Awesome in appearance, seemingly effortless in its movement, the whale’s majesty is matched only by the mystery that it attracts. Maoridom celebrates the pakake both as a living being and as a spiritual entity. Since Maori have been traveling outwards from Hawaiki using the ocean currents and winds to navigate, they were accompanied and guided by creatures known as kaitiaki (guardians). Such was the enduring nature of these excursions that spiritual guidance was part of a natural process ensuring a successful outcome to an otherwise dangerous journey.
The pakake is a stylized form of the whale breaching the waters surface. The design is indicative of Kae (an ancestor) that is represented in the surface design “tara-tara-a-Kae” and incorporates ‘puhoro’, a reference to the sea with the movement of the waves, tides and currents. Other elements of the design refer to the whale as a guardian of the waka during the great migration.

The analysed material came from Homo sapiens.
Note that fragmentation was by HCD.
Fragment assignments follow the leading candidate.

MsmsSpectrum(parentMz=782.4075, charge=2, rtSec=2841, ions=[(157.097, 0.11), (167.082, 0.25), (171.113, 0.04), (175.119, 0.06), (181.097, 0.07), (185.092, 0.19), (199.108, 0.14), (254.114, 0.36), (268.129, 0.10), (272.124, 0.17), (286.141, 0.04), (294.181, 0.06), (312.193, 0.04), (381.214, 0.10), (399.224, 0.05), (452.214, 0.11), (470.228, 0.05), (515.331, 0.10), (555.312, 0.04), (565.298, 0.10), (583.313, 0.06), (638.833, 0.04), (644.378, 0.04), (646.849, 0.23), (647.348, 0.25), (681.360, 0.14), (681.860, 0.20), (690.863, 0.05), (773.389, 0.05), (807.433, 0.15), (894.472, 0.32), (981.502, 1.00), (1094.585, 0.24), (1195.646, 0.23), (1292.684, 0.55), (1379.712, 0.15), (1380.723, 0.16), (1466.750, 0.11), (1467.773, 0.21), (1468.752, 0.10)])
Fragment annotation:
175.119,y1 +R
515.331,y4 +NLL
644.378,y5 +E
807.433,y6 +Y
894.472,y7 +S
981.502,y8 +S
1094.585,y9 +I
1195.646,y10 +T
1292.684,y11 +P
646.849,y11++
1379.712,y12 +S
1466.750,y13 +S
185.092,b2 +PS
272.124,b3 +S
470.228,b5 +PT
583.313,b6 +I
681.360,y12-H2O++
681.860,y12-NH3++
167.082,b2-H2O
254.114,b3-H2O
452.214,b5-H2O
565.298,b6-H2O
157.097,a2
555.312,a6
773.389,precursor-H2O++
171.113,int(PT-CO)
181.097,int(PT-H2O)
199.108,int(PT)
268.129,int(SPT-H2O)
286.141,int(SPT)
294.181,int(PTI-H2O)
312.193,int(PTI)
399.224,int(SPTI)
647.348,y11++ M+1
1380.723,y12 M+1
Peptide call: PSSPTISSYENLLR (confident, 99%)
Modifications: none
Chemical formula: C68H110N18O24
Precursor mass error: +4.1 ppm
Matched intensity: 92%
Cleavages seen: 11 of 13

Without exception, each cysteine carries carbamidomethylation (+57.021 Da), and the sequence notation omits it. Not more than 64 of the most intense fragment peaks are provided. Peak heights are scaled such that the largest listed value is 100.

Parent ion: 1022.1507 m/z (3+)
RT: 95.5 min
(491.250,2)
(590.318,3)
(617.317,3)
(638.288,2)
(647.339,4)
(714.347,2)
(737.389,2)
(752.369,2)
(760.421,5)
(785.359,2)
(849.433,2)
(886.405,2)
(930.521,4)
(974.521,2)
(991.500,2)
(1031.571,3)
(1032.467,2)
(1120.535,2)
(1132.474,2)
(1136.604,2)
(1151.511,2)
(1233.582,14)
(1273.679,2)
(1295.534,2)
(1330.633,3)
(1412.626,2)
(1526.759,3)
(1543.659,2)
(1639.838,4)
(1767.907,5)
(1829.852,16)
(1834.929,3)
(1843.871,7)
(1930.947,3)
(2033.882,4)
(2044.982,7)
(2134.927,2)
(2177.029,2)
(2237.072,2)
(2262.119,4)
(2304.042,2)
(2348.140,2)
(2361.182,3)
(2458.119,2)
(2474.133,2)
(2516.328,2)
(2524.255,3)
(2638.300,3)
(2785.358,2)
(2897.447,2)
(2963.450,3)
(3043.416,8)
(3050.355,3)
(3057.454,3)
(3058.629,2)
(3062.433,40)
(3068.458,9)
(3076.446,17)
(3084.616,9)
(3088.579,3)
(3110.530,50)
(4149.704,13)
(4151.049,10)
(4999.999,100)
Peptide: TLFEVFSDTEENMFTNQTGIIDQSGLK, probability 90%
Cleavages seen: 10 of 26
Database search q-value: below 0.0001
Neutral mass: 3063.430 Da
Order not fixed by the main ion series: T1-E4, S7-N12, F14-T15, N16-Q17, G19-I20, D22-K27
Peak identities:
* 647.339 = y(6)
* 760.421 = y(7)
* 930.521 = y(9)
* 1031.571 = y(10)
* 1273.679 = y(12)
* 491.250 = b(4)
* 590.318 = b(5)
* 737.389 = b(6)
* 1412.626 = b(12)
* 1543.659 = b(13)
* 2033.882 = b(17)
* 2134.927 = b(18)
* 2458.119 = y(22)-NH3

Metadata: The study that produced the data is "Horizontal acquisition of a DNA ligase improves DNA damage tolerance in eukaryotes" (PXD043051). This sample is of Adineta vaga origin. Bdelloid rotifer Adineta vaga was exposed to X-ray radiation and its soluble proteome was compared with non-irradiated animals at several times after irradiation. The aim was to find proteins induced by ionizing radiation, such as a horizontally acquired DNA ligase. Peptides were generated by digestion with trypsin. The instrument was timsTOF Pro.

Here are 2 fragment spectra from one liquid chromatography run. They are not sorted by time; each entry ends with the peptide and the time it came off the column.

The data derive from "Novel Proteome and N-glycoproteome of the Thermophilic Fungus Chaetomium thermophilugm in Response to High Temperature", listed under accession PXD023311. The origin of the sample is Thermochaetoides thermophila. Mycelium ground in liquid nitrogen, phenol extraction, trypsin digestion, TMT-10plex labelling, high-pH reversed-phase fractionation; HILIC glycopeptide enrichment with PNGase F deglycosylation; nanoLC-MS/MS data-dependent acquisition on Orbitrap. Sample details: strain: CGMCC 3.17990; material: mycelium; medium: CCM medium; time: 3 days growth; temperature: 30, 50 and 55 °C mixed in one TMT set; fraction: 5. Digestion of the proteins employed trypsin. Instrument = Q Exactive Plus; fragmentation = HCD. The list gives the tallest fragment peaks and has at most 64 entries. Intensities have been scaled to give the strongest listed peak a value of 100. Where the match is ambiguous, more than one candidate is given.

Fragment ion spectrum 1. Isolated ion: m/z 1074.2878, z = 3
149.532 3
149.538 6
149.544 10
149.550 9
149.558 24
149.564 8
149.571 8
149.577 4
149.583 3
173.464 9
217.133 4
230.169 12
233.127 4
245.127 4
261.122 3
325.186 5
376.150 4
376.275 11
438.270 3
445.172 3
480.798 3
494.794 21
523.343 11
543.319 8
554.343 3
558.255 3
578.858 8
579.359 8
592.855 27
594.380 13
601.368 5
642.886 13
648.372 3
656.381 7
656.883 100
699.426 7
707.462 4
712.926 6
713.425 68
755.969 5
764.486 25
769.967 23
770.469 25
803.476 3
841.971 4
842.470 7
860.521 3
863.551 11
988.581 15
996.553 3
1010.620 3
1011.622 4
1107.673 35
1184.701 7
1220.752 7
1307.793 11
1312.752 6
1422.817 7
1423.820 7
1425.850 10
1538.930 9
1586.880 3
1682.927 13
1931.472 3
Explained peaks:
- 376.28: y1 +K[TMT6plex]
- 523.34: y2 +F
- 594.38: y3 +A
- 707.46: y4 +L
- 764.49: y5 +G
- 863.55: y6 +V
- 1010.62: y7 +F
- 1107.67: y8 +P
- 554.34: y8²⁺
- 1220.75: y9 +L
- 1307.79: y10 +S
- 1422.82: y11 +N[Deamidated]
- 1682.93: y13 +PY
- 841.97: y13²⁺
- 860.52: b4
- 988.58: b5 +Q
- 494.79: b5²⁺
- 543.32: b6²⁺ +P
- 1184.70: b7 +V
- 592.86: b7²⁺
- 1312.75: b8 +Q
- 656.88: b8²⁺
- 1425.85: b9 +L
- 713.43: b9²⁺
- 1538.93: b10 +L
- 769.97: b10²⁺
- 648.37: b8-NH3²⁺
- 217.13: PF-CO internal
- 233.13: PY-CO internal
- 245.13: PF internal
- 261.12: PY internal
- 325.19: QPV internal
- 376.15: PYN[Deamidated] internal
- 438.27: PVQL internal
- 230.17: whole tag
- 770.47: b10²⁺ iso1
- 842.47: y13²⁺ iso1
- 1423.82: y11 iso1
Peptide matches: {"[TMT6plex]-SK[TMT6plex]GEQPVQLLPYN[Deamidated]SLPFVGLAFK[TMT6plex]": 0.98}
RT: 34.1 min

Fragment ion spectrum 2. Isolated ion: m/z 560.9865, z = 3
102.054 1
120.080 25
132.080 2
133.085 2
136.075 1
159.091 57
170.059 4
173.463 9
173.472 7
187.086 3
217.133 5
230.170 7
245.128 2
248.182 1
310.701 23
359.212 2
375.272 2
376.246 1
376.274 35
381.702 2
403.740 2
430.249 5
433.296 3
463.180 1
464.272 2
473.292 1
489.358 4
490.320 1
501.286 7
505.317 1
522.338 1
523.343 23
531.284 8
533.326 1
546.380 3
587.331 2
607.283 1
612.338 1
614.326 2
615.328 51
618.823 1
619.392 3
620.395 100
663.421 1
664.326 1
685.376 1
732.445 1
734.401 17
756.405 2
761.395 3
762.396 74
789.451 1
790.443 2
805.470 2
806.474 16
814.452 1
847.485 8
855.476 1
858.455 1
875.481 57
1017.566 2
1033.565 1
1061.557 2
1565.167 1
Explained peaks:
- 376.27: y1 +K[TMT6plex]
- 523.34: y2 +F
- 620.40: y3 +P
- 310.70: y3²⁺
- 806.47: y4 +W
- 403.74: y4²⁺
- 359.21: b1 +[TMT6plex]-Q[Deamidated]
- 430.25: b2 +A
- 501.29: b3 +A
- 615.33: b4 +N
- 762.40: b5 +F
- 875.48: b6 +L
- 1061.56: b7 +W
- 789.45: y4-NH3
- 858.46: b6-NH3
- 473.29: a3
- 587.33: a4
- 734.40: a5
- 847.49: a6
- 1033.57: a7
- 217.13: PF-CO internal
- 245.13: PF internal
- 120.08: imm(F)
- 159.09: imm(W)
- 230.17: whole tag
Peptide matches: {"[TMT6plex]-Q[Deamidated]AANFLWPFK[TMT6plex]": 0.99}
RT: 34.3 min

Roi was born and raised in Southland province in the South Island of New Zealand, although his whakapapa (genealogy) is the Te Mahurehure hapu (sub-tribe) from the Hokianga in Northland on the North Island. In 1983, he received a three-year apprenticeship to the New Zealand Māori Arts and Crafts Institute in Rotorua, where he learned to carve with the adze and chisel and graduated with honours. He has carved on four whare whakairo (carved houses), which fuelled his passion for perfecting the technical aspects of his art and led him to learn about the ideology and spiritual aspects of carving.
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